Fear the Bee Ticks!

By William Rowe1 & Geoff Williams2
1The Alabama Cooperative Extension System, Fairhope
2Department of Entomology & Plant Pathology, Auburn University, Auburn
If you spotted our last post, you already know that our Spring hasn’t merely sprung, it’s a bear-trap whose steely jaws are clapped shut on your colonies. As a result, colony build-up is off and running because of the early nectar flows. So far we’ve advised you to consider feeding your bees to ensure that they don’t starve. Now we urge you to carefully keep an eye out for a particularly menacing creature.
Along with buildup of your bee population, and especially with those first batches of drones for spring breeding, come the Bee Ticks. If you are new to beekeeping, you may not be aware of these creatures. Just imagine something roughly the size of a Chihuahua biting your body to drink your blood. Wouldn’t take long for you to feel, um, drained.
This bee tick is more commonly known as the Varroa mite (Fig. 1). It’s scientific name – Varroa destructor – gives you an idea of its power over your honey bees. Unfortunately, we humans, by shipping around our honey bees over the last half century, have spread the Varroa mite from its home in East Asia to nearly every corner of our globe. The very few exceptions include the island of Newfoundland in Canada, the Isle of Man in the UK, and interestingly, all of Australia (there are a few other locations too). It arrived in the United States in the mid to late 1980s, and has since spread to every state.
VarroaFigure 1. A female Varroa mite on a newly emerged worker honey bee (denoted by a green arrow). Photo by G. Williams.
Varroa mites are arguably among the most important parasites of honey bees that we know of. They damage your colony by feeding on bee blood (we bug folk call it hemolymph). Not satisfied with the blood of developing larvae and pupae (Fig. 2), they also feed on adults.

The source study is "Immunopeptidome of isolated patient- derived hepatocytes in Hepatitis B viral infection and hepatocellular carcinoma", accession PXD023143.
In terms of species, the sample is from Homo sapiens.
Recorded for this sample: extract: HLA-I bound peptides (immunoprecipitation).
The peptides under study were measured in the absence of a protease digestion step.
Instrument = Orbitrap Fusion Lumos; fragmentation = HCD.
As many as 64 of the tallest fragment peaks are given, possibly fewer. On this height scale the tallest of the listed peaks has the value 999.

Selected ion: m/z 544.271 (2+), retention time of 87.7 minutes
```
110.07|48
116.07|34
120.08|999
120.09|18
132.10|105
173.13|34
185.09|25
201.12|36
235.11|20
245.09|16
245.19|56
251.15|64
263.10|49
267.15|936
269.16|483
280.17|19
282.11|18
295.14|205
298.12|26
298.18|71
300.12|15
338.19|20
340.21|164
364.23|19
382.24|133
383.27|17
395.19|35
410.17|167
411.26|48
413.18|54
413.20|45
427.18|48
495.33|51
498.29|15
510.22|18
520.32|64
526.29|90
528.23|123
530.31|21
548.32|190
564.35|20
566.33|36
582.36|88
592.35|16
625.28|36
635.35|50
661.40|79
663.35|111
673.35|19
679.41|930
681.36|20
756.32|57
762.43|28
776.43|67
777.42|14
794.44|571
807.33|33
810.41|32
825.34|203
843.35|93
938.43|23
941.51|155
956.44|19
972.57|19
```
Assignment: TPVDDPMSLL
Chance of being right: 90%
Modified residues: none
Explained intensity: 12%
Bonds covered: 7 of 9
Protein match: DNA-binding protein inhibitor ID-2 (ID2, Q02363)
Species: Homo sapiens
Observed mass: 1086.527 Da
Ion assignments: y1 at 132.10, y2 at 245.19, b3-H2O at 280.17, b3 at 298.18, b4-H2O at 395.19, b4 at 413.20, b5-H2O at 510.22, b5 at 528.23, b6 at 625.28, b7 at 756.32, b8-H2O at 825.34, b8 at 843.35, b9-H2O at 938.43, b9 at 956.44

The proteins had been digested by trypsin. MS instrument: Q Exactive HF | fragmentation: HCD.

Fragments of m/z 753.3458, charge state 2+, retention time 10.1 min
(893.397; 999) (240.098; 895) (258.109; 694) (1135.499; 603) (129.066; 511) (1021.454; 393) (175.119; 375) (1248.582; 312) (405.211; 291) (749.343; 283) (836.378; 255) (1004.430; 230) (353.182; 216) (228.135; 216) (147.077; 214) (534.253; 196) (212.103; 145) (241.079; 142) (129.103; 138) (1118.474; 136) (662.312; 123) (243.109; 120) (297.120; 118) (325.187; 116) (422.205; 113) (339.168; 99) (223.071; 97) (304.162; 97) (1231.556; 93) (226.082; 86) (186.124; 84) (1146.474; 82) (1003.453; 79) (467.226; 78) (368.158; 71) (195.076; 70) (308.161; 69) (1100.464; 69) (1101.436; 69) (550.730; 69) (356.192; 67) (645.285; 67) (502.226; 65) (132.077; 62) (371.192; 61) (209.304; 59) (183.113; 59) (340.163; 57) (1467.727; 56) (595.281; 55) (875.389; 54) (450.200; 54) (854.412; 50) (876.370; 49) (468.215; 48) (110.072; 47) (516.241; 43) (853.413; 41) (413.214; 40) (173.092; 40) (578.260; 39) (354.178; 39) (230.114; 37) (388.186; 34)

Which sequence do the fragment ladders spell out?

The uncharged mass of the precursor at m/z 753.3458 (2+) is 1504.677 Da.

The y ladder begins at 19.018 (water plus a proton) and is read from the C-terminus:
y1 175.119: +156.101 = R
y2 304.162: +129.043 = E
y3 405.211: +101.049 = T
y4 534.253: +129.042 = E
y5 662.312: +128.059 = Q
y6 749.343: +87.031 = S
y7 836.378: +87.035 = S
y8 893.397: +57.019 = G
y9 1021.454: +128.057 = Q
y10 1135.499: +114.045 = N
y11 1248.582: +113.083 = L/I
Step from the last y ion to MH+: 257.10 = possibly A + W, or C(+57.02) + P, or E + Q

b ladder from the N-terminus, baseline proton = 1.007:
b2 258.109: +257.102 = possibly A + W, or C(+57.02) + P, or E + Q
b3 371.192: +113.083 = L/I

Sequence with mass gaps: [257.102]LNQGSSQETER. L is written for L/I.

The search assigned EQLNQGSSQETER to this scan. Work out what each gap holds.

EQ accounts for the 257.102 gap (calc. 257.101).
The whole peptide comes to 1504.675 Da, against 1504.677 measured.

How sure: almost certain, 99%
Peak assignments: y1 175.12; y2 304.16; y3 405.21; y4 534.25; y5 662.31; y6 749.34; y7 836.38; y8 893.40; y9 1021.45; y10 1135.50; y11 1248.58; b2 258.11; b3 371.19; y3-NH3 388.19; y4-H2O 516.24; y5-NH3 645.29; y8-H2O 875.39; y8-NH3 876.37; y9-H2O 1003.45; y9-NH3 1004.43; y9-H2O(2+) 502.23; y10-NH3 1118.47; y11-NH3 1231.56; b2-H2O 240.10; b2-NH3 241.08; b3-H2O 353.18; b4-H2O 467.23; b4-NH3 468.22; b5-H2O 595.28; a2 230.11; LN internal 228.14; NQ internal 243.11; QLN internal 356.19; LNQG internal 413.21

BroodFigure 2. Female Varroa mites within drone pupae cells (denoted by green arrows). Photo by W. Rowe.
Being drained of blood weakens bees, shortens their lives, and makes them more susceptible to disease. Speaking of disease, have we mentioned that the Varroa mite is a handy carrier of bee viruses? When they’re feeding on bee blood, they are, all mosquito-like, contaminating your bees with viral diseases. One of the most common signs of a high mite population is the presence of adult bees with deformed wings (Fig. 3). This is typically caused by Deformed wing virus, and likely means that it is already really late to be controlling for Varroa mites in your colonies.
IMG_7073aFigure 3. A dead experimental honey bee worker exhibiting signs of deformed wings, most likely because of concurrent Deformed wing virus infection and Varroa infestation. Photo by G. Williams.
You just might be crying at this point in our happy documentation of what seems like a bee vampire movie. Yes, Varroa mites can be death for your colony. In fact, they are a major cause of most colony losses. Unless…

You Begin An Integrated Pest Management Program For Mites Right Now!

We just used some words, there. It’s not something you have to purchase, per se. Simply put, it’s a holistic approach to managing pests in your colonies by employing appropriate monitoring and treatment regimes, the latter of which includes using biological, cultural, physical, and chemical tools at appropriate times. And by ‘control’ we mean just suppressing their numbers. It is nigh impossible to keep bees in Alabama without experiencing Varroa mites at some point or another.
There are several methods for checking up on your mite population, and each brings its own pros and cons. We most often recommend the sugar shake or wash methods. Essentially, you can use powdered sugar or a fluid (either rubbing alcohol or winter windshield washer fluid) to dislodge mites from about 300 adult bees collected from the broodnest. Counting the number of fallen mites, coupled with some simple mathematics, will allow you to determine the percentage of mites that are infesting adult bees in your colony. Levels can vary depending upon the surrounding environment and time of year, but generally anything greater than a 3 % infestation level warrants further investigation immediately. For those of you with fewer than 10 colonies, make sure you check each of them. For those of you with more, try to get to as many as you can reasonably manage! You’ll want to do this at least 4 times throughout the year.